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|A Canadian 7-year-old’s thoughts on growing up in China|
First Person: A Canadian 7-year-old’s thoughts on growing up in China
August 22, 2005
Nanchong, China — Last week, my daughter Claire’s primary school hosted a group of substitute teachers — or perhaps “squadron” is a more precise term.
It was military training week for the primary school students (at least for the older children—Claire’s grade one classmates only had two days’ worth of training).
I visited Claire’s homeroom teacher the week before and explained that our beliefs encouraged other ways of showing love and support for one’s country. I assured her that Claire wouldn’t just play while she was at home, but that she would do some other “serve the people” kinds of activities. Claire’s teacher had no problem with that at all. Claire’s tutor thinks that military training puts the emphasis more on “training” than on “military”, offering an opportunity to “toughen up” coddled children with no siblings.
I interviewed Claire after some discussions about why she wasn’t with her classmates out on the playground.
How does it feel to be a Canadian living in China? Do you ever feel different in any way?
Yeah. I feel different from other Canadians because I’m supposed to be in Canada. For school we get breaks after lunch and in Canada you have to go to school right after you are done eating. I know Mandarin characters and pinyin but Canadians don’t know that. In Canada they don’t have a place on the blackboard to say what class you are having. I’m different from people in China because I have curly hair. Sometimes my friends get jealous because they don’t have curly hair. My classmates always get 100% on tests and I don’t because I speak English and because I’m Canadian. I feel different because my teacher doesn’t make me stay late after school when I get a bad mark— like one time I got 89 and I didn’t have to stay, but some classmates who got 80- something had to stay.
Today you are staying at home because your classmates are taking military training. Why are you staying home?
Because mom wouldn’t let me go to school. Also because I know a better way to love my country.
Which is your country?
I’m a bridge. I don’t have a country. Sometimes I’m in Canada, sometimes in China, sometimes in other places.
What does it mean to you to be a bridge?
It means that I can help people in Canada who don’t understand much about China. I can also help people understand more about Canada when I’m in China.
What is a better way to love your country?
To love the people inside your country and not to fight other people in other countries.
What are some ways that you can do this?
I can help people, like giving my seat on the bus to someone who needs a seat, or if someone drops something and they didn’t notice it then I could pick it up and give it to them, even if it is a stranger.
What have you been doing these last two days?
I have been trying to think how you can make your country cleaner, figure out what to do with garbage. I have been trying to help people that need you. I gave my seat up on the bus. Yesterday, we collected toys from around our house and from my bag of dolls and packed them up for the children at the orphanage. We packed school supplies for the students in the orphanage that go to school. I helped my dad wrap up copies of his thesis to give to people in Canada. It is something about forgiving and it is some stuff about China, too. My dad wrote in his thesis about me and Kate. He said he hopes me and Kate will read this when they are bigger.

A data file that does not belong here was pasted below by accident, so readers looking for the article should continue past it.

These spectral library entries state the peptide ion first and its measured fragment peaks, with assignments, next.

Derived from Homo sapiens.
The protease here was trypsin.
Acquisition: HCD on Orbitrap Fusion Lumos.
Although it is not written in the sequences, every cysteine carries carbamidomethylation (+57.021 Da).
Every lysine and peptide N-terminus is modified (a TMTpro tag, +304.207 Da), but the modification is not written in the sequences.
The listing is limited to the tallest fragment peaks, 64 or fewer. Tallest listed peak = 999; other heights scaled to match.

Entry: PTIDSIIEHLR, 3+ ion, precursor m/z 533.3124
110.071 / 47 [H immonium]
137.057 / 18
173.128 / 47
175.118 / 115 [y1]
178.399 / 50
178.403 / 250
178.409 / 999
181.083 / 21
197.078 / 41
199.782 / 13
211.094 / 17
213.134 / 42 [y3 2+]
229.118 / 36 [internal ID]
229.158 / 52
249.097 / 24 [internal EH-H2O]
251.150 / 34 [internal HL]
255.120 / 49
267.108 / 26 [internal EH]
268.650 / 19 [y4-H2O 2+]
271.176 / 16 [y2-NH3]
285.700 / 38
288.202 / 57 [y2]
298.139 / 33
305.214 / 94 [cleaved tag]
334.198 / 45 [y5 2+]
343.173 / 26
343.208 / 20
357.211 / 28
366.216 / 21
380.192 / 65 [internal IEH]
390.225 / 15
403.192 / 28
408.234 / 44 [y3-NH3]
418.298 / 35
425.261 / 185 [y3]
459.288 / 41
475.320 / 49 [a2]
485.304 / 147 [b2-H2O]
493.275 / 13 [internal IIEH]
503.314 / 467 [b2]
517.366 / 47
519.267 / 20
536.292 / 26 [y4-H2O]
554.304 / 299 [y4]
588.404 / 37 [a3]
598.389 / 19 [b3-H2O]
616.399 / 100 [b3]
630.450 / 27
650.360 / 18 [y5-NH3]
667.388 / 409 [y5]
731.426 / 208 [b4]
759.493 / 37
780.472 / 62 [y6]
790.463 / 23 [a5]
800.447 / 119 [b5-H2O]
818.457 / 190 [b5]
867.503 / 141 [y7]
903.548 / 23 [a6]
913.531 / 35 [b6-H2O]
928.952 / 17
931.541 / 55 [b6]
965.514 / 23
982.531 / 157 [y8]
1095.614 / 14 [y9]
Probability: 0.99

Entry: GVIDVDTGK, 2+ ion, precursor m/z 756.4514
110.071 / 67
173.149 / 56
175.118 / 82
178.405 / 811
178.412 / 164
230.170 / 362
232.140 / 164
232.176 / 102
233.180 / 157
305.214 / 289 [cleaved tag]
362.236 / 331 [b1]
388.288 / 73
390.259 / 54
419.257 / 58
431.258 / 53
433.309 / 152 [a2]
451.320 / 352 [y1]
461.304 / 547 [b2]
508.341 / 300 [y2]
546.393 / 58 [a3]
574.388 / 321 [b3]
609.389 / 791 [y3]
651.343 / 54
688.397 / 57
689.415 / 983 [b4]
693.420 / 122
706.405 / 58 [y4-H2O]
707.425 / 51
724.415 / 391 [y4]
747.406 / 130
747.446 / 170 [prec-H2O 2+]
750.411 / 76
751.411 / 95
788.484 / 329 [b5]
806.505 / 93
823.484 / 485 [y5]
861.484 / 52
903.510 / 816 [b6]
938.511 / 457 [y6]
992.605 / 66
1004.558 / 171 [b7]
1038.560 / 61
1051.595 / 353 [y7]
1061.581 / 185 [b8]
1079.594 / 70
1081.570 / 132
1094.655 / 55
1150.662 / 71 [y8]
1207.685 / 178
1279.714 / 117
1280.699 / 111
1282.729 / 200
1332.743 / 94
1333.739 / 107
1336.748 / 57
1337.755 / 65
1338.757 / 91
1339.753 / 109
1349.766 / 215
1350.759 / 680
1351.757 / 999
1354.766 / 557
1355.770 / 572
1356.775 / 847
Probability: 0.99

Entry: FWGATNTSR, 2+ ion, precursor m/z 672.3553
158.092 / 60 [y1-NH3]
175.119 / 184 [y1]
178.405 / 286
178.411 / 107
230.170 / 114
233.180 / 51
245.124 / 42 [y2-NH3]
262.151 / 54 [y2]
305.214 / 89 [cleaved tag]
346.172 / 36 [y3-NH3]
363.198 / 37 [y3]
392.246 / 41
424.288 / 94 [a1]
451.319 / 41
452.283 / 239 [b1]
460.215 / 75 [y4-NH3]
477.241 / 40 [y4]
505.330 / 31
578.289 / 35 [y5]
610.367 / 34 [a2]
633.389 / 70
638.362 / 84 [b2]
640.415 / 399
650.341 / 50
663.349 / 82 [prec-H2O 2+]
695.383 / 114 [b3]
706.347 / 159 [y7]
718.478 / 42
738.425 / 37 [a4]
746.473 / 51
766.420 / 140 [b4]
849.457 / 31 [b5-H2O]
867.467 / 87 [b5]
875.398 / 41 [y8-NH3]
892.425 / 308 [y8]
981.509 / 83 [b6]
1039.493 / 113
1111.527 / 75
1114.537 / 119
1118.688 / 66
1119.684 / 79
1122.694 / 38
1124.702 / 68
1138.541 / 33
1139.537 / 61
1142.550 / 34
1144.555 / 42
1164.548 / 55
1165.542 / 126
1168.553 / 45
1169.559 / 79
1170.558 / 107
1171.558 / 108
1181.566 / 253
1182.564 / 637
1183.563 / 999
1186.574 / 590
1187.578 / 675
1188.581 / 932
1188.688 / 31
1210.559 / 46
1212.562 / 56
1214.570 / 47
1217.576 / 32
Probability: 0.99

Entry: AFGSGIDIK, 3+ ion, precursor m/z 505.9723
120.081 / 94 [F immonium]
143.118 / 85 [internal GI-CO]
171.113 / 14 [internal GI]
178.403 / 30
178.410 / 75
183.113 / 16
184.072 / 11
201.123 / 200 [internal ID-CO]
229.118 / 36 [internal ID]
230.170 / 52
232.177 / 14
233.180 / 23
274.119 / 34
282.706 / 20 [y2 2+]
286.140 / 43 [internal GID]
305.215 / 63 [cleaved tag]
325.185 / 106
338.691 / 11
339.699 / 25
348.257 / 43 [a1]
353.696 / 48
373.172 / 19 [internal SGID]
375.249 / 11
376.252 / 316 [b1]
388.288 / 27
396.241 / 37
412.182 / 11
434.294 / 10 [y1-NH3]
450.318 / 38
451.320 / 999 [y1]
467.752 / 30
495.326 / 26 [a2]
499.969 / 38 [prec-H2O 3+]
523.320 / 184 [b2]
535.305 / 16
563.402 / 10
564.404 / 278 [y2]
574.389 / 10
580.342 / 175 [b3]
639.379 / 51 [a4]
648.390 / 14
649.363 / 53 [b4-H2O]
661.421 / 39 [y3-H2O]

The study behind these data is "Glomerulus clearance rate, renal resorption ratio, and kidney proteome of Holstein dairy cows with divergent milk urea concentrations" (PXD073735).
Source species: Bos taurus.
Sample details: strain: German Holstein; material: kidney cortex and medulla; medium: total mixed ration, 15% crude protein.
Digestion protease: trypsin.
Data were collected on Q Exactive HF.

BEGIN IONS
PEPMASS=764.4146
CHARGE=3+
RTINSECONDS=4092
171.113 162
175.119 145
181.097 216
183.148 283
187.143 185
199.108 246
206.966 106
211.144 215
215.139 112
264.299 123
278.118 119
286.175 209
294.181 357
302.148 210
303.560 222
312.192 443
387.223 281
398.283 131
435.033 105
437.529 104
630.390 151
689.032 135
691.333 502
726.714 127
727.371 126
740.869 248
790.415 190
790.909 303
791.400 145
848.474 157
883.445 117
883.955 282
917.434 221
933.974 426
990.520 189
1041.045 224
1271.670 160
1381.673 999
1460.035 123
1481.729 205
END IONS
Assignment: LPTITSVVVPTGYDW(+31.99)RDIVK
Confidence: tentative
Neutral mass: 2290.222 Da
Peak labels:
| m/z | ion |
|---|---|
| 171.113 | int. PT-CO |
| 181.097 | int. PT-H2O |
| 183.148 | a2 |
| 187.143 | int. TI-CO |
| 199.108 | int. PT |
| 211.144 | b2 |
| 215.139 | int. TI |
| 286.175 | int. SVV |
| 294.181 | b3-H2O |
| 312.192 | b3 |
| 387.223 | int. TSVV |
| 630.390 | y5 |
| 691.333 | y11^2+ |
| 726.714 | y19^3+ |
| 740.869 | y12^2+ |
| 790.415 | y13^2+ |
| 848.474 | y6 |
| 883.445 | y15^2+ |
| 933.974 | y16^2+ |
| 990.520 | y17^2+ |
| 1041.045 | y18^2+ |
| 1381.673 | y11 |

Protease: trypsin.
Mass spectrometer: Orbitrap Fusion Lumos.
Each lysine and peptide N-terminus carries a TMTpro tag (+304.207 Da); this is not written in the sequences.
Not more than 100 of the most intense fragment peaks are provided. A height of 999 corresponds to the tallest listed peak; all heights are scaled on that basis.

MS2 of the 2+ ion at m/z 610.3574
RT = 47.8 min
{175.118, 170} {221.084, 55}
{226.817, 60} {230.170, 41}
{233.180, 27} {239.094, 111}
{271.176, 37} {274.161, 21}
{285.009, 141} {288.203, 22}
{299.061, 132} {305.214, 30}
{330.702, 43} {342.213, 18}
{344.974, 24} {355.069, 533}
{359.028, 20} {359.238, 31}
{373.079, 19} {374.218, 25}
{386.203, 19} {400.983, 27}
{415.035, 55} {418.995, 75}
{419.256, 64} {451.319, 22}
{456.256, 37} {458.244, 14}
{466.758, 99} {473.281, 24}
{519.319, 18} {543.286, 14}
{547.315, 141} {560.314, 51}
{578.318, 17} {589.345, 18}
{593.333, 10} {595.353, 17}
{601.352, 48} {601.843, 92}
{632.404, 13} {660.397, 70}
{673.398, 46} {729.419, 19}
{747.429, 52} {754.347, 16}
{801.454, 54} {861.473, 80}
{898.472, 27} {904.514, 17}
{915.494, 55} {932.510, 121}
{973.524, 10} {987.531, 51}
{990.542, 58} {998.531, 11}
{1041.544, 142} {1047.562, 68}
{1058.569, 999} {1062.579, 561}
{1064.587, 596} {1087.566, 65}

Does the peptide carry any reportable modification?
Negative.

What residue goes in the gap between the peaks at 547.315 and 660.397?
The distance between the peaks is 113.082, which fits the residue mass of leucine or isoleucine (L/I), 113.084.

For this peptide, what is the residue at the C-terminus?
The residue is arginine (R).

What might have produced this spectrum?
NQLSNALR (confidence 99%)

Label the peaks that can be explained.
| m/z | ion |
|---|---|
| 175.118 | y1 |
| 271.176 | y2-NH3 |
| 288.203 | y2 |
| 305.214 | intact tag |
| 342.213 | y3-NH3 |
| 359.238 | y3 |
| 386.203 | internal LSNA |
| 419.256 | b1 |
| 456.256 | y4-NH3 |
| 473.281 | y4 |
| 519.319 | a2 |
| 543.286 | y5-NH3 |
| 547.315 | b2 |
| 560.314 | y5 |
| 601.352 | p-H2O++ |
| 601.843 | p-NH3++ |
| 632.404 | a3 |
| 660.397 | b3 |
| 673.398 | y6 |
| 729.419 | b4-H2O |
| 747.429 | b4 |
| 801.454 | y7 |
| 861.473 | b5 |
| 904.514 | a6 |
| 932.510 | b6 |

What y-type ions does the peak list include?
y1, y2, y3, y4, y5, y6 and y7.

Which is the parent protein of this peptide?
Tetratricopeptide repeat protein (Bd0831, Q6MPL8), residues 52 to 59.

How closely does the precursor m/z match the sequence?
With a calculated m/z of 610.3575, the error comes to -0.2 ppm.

Some people say that China is an enemy. Some people in Canada and the US say we should be scared of China. What do you say about that?
I don’t think it’s scary. I think China is sort of big. There are some robbers here, but most of the houses have security doors so the robbers can’t get in. There are lots of people from the US and Canada that live here. They don’t think that this is a scary place.
What can you say to people in Canada to help them understand China a little bit?
I don’t know much about China, either. I know my classmates. I know my teachers. I had a wonderful teacher in kindergarten named Teacher Zhang. I love her very much.
Todd and Jeanette Hanson, Mennonite Church Canada Witness workers in China, frequently reflect on their experience and ministry. Their two children Claire (7) and Kate (3) often add new perspectives to the family’s experience.
Claire also wrote for her teachers about her activities these last two days. This is a translation of what she wrote:
Loving the Motherland
What does it mean to love your country?
I think that it means to love the people in your country. Yesterday I helped my mom get school supplies ready to give to the children in the orphanage. I also helped my dad package books to send to other schools. I played with my little sister.
I think that people are all one family. We should all help each other. In the whole world we are also one family. Today I realized that I am like a bridge. I have two home countries, one is Canada, and one is China. If a Canadian asked me if I could fight against China, I have to say “no” because I know that if I fight against China I will be fighting against my classmates Yang Yirui and Yao Yao, my teachers, and even Teacher Zhang. If a Chinese person asked me if I could fight against Canada, I have to say “no” because I know my grandmas, grandpas, uncles and aunts live there.
Today I helped my mom write something that I hope will help Canadian children to understand China a little better. These are two good ways of loving your country.